Unlike the bourgeois liberals, whose opinions this editorial expresses, we stand for full and immediate democratic rights. Socialists do not seek to reform the dictatorship but to end it. We also understand that the struggle for democratic rights in China is linked to the class struggle – against capitalism – and the need for a socialist alternative. Some sectarian sections of the left do not grasp this fundamental fact, despite the many important examples from the history of workers’ struggle and Marxism. They fool themselves that capitalism can be defeated while ignoring and opting out of what they falsely regard as a “bourgeois” struggle for democratic rights. This was not the approach of Lenin and Trotsky, who combined the struggle for democratic demands – for the overthrow of the Russian Tsar – with the need for the working class to lead this democratic revolution, armed with a socialist programme and a revolutionary party.

Wukan-type deal ends protests

Many commentators have drawn parallels with the way the dispute at Southern Weekend was resolved, and the settlement of the village rebellion in Wukan in 2011. At Wukan we saw a much bigger and more prolonged mass movement, but both struggles ended with deals brokered by the provincial CCP leaders. This has been hailed by commentators especially in the ‘political reform’ camp as a possible harbinger of a more reform-orientated and ‘consensual’ approach by the regime. We socialists beg to differ.

In both cases the substance of the deal was vague and consisted mainly of “verbal promises”, which in Wukan’s case largely remain unfulfilled. In both cases the regime was under enormous pressure to prevent the protests spreading, but also to avoid being seen to make a full retreat, for fear this would increase the confidence of the masses and inspire ‘copycat’ struggles.

Guangdong boss ‘Little Hu’ (so named because he is closely allied to retiring president Hu Jintao and his tuanpai faction), was desperate, especially so early on in his new position, to end a strike that was attracting national and international attention, and preferably without resorting to mass sackings and repression. This was clearly being considered, with threats by a top propaganda official in Beijing to “disband the newsroom and close the newspaper”, according to the South China Morning Post (9 January 2012).

Hu, who undoubtedly coordinated with the central leadership, feared that the latter course could have backfired, igniting even greater solidarity protests at least online (a power factor in China), and would have sent out disastrous signals about the political direction of Xi Jinping’s regime. Above all Xi and his team subscribe to the mantra of ‘stability’. Xi does not stand for political reform, but he is attempting to balance between its supporters and opponents in order both to consolidate his position, but also to blunt opposition to the unpopular economic policies his team are preparing. Had the CCP dictatorship crushed the Southern Weekend strike this would have signalled that the door of ‘political reform’ had slammed shut – frustrating Xi’s balancing act.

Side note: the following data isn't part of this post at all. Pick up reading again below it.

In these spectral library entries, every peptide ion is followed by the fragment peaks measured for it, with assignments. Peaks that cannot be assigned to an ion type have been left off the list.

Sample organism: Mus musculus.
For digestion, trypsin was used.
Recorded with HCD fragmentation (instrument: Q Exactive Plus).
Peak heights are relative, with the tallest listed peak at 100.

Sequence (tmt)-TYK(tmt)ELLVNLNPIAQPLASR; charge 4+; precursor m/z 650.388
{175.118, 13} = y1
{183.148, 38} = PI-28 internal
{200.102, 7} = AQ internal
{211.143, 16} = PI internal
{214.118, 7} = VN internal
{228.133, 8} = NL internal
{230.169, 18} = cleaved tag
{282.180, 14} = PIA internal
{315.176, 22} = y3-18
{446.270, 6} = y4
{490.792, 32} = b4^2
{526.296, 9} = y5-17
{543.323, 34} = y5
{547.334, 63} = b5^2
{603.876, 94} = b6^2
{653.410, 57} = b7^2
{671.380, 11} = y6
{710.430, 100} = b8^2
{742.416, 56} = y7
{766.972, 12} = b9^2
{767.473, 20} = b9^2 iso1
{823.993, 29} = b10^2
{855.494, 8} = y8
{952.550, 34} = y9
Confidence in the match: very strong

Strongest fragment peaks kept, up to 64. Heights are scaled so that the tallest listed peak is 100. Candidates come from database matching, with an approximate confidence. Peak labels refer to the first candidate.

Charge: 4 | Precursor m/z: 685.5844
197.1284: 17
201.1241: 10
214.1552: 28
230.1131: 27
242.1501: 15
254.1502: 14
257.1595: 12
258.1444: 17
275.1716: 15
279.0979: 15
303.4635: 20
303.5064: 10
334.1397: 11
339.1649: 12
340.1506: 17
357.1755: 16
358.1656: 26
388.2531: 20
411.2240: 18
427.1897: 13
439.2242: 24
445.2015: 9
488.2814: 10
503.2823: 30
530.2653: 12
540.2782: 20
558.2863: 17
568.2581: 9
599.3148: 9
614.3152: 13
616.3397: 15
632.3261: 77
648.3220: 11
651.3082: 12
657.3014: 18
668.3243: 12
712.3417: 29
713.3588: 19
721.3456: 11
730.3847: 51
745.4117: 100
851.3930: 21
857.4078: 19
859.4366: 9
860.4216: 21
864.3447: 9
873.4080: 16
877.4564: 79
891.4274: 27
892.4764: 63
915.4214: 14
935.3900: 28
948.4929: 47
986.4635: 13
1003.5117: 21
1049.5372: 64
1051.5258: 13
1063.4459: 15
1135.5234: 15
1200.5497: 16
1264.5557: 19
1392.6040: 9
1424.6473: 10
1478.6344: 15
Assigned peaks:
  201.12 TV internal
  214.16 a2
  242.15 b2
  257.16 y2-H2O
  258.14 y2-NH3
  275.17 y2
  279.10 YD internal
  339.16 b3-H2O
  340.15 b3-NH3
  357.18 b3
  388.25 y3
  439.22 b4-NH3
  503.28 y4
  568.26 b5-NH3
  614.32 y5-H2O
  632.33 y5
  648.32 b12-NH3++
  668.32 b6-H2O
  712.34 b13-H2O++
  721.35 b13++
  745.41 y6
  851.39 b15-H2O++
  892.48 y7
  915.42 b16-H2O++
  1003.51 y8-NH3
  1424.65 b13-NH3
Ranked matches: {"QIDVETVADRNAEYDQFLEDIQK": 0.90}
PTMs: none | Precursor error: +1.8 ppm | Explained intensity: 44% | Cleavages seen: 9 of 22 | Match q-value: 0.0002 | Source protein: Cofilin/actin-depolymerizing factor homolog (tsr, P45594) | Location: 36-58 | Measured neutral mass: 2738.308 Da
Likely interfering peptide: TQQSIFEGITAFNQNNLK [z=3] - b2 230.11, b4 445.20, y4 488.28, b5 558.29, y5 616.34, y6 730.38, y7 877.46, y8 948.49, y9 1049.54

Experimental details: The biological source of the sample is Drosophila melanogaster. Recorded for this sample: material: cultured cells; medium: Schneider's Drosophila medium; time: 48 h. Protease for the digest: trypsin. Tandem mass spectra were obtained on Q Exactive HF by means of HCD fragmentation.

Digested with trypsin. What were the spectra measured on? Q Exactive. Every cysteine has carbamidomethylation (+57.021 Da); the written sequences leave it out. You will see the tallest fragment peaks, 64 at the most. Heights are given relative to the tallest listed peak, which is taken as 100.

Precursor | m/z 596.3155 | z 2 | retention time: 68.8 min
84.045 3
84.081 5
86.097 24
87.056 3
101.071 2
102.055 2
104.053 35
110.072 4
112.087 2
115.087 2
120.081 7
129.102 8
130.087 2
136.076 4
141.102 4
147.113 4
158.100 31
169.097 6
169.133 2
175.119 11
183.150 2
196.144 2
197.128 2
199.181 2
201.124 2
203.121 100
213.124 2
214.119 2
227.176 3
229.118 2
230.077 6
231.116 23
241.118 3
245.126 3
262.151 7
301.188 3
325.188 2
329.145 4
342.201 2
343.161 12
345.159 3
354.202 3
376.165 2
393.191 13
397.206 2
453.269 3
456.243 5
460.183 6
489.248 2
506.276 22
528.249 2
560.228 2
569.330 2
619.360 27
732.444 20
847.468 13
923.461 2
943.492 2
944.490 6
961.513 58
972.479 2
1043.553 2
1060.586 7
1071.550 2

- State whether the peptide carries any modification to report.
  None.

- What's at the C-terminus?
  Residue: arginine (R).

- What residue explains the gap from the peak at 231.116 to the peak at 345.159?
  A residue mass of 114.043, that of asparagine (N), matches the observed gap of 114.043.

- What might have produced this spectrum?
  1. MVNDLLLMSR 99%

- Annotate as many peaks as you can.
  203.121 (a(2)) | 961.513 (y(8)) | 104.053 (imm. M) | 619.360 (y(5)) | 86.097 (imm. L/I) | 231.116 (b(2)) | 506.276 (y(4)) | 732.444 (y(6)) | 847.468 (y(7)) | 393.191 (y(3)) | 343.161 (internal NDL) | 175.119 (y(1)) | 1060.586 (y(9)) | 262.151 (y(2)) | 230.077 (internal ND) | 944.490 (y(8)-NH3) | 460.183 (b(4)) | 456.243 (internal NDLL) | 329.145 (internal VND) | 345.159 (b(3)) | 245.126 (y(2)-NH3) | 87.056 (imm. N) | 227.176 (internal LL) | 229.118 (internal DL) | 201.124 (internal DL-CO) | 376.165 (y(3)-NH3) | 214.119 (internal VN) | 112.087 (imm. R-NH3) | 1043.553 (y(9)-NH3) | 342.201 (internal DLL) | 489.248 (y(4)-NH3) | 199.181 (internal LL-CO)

The deal that ended the dispute at Southern Weekend seems to include the familiar mix of threats (of repression) and some concessions, probably including a promise of no disciplinary action provided the strike ended immediately. Media reports say the newspaper and its staff received assurances from Hu Chunhua that the censors will not in future change articles prior to publication. The onus will be on the editorial staff to practise self-censorship, which anyway is the most common form of censorship today.

At the same time Southern Weekend staff refused to speak to reporters, especially foreign and Hong Kong media, about the settlement, saying they were under a gag order (a similar phenomenon was seen in Wukan after the deal with then provincial party boss Wang Yang and his representatives). Despite the rumoured assurances, Hong Kong media report that Southern Weekend journalists fear reprisals and some are already looking for other jobs. As at Wukan, the CCP’s more ‘sensitive’ approach to crisis management does not mean no repression, but rather that repression is delayed and then applied selectively against ‘troublemakers’.

Wukan mass struggle in 2011
Wukan mass struggle in 2011